at the heart of the tax reform
The federal government announced in the 2017 budget a series of changes in corporate tax system.
Income sprinkling consists of sharing business income among family members, even if they are not part of the business, through dividend payments. The small business owner will not be placed in the highest tax bracket as the relatives receive a portion of the income. Today this practice is perfectly legal and this is precisely what the Trudeau government want to change.
The government has introduced a number of “bright-line” tests. These tests will weed out those who stand to benefit financially from business operations but have few day-to-day dealings with the company.
What is the impact of eliminating income sprinkling? The new rules will only affect 5% of Canadian households, generating about $280 million a year for the federal government and around $110 million at provincial level.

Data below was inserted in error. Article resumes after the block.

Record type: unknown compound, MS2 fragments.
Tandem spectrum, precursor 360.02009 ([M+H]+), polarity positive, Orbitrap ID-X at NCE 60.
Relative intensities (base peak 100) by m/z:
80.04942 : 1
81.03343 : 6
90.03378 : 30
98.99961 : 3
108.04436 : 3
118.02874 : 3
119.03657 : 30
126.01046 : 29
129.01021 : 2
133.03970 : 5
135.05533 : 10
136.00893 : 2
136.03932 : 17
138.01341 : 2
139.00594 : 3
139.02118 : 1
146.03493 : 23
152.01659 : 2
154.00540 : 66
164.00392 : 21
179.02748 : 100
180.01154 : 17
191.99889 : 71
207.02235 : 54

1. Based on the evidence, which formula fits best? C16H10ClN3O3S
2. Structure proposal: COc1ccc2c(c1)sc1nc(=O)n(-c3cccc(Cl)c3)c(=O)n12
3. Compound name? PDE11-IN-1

The Canadian Federation of Independent Business has requested the federal government to review the $50,000 threshold for passive investment income as it might be insufficient for those who are saving to grow.
How the new corporate tax proposal views passive investments in a private corporation?
Passive investments in a corporation should be taxed the same way to those held outside corporations. This is known as tax integration. This is not how passive investment income is treated today.
Low taxation rates designed to encourage investment have increased the rewards associated with tax planning in a private corporation, and have been partly used to opt out of higher personal income tax rates.Changing the status quo will necessitate the introduction of new rules.
The federal government will be consulting Canadians on the different approaches. This will help ensure that the corporate tax system continues to support economic growth and job creation.
Other tax changes
There are various other changes that received less media attention; they will nonetheless have an impact;
– professionals are now required to value inventory at the lower cost and fair market value
– small business deduction restrictions
– eligible capital property rules